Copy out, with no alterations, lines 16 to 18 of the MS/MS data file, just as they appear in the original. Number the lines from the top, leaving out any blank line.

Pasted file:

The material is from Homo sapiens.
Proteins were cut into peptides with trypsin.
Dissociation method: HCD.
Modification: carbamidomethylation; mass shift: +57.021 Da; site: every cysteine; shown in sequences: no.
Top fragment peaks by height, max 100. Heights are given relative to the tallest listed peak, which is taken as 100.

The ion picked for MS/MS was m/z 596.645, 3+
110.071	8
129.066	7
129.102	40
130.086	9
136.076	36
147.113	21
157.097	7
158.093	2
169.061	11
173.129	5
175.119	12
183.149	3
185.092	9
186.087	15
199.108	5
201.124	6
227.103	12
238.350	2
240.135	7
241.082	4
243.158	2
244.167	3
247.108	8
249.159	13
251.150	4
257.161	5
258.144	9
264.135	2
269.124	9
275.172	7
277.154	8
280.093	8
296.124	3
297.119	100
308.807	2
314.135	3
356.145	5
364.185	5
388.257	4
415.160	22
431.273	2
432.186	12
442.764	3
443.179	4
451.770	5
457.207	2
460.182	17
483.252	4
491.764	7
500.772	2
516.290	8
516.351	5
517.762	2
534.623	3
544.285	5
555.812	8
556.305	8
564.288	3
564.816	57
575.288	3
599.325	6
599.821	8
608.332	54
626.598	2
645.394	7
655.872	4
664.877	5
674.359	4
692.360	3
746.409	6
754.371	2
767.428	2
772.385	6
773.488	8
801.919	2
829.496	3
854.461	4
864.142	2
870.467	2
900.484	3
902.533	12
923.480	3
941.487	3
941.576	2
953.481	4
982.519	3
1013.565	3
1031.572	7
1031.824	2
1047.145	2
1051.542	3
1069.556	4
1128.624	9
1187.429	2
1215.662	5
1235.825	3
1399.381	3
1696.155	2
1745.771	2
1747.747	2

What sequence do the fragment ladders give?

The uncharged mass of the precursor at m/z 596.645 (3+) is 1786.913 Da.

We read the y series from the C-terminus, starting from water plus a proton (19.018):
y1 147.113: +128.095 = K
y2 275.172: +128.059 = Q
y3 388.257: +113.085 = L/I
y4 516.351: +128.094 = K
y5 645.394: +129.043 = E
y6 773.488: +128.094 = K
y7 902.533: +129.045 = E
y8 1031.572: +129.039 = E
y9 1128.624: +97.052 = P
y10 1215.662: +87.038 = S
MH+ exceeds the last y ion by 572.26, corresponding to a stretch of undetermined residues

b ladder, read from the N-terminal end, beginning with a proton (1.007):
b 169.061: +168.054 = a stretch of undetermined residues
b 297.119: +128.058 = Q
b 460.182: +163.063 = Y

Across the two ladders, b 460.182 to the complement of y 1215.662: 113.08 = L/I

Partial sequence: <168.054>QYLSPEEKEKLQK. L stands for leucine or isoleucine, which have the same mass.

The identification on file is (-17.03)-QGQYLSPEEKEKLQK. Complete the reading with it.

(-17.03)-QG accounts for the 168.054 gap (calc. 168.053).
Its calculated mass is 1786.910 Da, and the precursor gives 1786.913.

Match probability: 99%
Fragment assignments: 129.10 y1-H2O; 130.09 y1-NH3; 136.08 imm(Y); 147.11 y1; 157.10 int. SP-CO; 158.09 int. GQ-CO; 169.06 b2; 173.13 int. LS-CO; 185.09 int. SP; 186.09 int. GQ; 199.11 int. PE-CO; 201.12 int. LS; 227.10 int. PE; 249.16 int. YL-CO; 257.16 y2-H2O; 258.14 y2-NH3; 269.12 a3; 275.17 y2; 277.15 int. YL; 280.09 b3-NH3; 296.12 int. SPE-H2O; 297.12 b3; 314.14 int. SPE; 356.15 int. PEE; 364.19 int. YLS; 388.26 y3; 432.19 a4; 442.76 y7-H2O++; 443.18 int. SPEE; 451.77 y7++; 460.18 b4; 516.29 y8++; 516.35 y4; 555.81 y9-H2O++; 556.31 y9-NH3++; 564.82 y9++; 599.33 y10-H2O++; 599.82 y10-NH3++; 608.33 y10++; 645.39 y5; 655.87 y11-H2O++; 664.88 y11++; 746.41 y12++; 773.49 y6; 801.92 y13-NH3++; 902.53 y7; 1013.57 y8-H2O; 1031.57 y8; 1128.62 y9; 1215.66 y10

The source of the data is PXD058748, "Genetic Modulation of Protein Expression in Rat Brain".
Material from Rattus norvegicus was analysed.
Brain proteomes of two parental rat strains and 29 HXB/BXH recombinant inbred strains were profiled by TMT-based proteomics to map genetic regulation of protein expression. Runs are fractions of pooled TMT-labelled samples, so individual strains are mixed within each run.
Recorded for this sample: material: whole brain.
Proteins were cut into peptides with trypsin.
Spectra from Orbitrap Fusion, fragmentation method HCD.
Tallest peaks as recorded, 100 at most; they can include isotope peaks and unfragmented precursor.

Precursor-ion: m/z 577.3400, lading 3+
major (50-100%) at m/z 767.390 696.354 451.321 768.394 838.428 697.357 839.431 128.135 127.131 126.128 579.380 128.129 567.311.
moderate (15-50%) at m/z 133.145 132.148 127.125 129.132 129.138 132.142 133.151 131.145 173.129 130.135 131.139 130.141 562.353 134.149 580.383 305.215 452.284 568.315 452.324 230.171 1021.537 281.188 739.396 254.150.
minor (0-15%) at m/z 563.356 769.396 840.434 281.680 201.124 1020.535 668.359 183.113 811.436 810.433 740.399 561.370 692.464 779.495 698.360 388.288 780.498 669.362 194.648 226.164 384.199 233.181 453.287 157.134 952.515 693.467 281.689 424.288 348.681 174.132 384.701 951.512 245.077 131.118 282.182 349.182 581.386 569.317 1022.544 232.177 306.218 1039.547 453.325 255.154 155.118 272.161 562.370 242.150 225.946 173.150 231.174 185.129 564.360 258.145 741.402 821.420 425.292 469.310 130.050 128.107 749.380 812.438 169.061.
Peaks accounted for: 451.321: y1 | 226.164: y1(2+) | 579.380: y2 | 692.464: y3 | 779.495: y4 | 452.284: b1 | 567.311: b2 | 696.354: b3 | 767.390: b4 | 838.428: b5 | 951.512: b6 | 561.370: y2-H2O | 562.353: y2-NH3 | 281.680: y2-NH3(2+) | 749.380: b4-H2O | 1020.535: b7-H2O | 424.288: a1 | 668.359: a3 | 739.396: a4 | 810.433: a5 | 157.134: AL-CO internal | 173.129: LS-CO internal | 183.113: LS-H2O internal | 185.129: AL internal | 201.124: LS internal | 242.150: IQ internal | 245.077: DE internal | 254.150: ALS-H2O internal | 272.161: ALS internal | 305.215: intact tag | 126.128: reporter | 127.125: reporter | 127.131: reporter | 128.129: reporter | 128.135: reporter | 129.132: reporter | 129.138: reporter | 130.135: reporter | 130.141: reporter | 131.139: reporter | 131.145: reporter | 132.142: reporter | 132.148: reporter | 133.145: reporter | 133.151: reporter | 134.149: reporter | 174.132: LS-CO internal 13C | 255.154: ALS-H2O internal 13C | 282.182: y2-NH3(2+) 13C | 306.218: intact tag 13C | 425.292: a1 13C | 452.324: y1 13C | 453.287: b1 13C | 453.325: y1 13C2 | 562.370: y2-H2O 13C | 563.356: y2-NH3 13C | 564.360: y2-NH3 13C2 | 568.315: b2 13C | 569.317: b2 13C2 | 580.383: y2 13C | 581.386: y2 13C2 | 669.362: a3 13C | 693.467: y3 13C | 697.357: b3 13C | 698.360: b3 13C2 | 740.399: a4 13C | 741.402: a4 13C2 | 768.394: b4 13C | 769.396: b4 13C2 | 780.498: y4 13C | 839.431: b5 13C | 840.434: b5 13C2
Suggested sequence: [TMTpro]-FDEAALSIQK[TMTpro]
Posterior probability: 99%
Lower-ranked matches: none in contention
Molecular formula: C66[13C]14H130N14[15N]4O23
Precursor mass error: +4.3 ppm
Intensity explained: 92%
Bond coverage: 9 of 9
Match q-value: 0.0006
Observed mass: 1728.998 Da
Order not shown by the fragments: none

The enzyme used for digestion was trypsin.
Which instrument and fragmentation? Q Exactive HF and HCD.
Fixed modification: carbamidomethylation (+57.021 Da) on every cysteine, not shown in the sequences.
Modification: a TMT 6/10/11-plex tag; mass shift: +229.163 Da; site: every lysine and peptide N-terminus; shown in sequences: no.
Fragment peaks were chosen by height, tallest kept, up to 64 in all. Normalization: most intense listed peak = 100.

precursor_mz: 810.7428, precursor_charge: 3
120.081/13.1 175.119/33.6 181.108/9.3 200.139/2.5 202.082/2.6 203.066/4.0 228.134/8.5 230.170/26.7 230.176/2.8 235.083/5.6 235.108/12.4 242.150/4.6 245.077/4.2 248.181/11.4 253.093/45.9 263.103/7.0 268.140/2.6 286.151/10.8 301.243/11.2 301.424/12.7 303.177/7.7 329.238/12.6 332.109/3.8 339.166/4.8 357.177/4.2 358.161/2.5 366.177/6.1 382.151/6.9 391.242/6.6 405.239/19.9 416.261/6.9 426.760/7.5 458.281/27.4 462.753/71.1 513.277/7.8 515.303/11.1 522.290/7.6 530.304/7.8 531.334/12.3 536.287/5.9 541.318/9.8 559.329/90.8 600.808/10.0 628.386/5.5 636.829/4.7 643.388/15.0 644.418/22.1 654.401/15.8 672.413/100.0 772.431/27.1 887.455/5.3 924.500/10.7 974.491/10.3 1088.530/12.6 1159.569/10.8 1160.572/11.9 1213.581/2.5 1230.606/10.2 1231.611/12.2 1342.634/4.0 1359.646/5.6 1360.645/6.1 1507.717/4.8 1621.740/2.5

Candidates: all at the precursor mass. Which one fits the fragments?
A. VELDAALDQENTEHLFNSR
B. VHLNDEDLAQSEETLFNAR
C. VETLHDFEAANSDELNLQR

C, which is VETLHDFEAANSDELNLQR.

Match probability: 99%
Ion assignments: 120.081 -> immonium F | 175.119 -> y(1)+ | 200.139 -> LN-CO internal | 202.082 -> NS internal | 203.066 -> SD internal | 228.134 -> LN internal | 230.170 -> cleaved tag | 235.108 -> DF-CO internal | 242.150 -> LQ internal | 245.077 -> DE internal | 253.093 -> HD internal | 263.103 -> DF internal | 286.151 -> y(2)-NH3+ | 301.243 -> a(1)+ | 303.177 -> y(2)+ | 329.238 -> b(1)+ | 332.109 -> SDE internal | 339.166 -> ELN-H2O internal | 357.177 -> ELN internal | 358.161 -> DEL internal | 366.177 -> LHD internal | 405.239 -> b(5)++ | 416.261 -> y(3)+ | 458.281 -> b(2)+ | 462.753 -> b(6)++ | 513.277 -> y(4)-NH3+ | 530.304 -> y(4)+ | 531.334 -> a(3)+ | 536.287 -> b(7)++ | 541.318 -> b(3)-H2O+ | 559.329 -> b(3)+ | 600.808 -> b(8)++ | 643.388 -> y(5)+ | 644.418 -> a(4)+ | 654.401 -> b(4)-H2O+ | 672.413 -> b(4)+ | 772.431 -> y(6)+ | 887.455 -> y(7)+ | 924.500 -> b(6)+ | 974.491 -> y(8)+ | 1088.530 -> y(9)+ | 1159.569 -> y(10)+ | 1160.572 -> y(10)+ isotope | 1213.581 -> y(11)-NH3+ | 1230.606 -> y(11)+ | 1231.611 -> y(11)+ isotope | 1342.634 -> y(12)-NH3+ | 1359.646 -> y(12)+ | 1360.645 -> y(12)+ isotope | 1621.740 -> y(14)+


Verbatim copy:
173.129	5
175.119	12
183.149	3